Wednesday, August 29, 2007

A Few Thoughts about the Social World

Now that the discussions on confused of calcutta are beginning to recognize the social world, this seems like a good time to sort out a couple of key observations.

First of all, I think that the best way to understand the nature of the social world is in terms of motivated interpersonal actions. In the Kantian spirit of breaking a topic down into its components, that means we need a theory of action (a major topic in social theory), a theory of motives (which has occupied literary theory as much as social theory), and a theory of interpersonal dynamics (which I happen to think is still beyond our grasp because most of our abstractions involve statics rather than dynamics). In other words we have a long way to go before we understand the social world well enough to take a theoretical approach to managing the impact of new technologies on it!

Furthermore, in my own efforts to develop a better understanding of interpersonal dynamics, I have been revisiting the concept of "legitimate peripheral participation," which constitutes the subtitle of the book Situated Learning by Jean Lave and Etienne Wenger. However, while Lave and Wenger try to argue the distinction between legitimate peripheral participation and apprenticeship, I am becoming more and more convinced that the former is just “newspeak” (thank you, George Orwell) for the latter. The world that now revolves around enterprise software is also a world of educational institutions that have devalued the practice of apprenticeship as some antiquarian artifact from the days of craft workers. I find it sad that, in order to convey its relevance to “knowledge work” (whatever that may mean), we have to dress this practice up in new terminology!

1 comment:

America Jones said...

I have concerns that an organization with a panoramic view of how enterprise software is deployed may have a proprietary insight into the "dynamics" component you've identified.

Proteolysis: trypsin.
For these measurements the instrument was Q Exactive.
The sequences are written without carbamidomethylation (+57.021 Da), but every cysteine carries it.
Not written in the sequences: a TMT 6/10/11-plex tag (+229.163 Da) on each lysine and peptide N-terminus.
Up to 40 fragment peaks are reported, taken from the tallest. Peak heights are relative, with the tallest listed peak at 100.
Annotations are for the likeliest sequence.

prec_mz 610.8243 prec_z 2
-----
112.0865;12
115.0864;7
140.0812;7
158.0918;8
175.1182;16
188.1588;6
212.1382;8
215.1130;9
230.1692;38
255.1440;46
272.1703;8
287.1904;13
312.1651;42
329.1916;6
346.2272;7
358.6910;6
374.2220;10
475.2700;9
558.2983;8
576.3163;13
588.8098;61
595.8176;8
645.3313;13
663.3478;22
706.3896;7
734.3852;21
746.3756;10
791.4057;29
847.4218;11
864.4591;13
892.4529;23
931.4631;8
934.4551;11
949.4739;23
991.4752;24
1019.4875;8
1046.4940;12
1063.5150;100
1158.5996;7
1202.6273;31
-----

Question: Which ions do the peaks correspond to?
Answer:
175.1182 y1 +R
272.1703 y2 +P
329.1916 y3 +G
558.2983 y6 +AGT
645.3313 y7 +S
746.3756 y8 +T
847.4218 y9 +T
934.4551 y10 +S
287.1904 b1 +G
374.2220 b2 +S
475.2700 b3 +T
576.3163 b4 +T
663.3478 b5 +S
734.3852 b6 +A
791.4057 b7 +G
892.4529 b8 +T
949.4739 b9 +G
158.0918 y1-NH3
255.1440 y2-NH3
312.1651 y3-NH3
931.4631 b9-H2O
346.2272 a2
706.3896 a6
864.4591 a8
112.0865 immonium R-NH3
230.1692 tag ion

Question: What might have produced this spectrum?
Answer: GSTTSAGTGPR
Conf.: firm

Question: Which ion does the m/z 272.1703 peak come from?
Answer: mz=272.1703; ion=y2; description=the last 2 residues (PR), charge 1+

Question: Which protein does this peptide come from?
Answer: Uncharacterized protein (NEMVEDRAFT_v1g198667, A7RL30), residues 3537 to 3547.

I'm certain all sorts of interesting sociological data could be derived from changes in user behavior observed every time Google updates its relevance ranking heuristic.

I wrote the following on a somewhat different topic, but I think the last paragraph is especially relevant here (I wrote this the other day, but for some reason I think I may have already posted it as a comment on your blog; I apologize in advance should this prove to be duplicitous):

What I really don't understand about incentivised education is this: the ideology is premised on the assumptions that:

1) competition breeds innovation
2) our schools need innovation
3) innovation can be measured as "progress" statistically

But why do we want competition among entities that are supposed to be standardized? You've taken standardized tests, no? Henry Ford? It doesn't quite make sense to me how this is in the interest of the public good.

Maybe this is more of a problem for "No Child Left Behind" than it is for incentivized education in general. I guess it's a matter of who benefits from the incentives and whether the methods used to evaluate performance are valid.

But I'm generally concerned about the potential of making an economic commodity out of knowledge. If "knowledge" is "true justified belief" (as many people are taught in Philosophy classes, a definition over which statisticians seek to lord with their dark arts), competition in such a commodity market means that producers will select among multiple sources of justification, according to whichever yields the greatest return on investment. In such an environment, incentivizing education runs the risk of simply outsourcing certain ethical considerations that ought to be discussed more openly and directly now more than ever. Not to mention creating a whole new market for oligarchs to manipulate wholesale.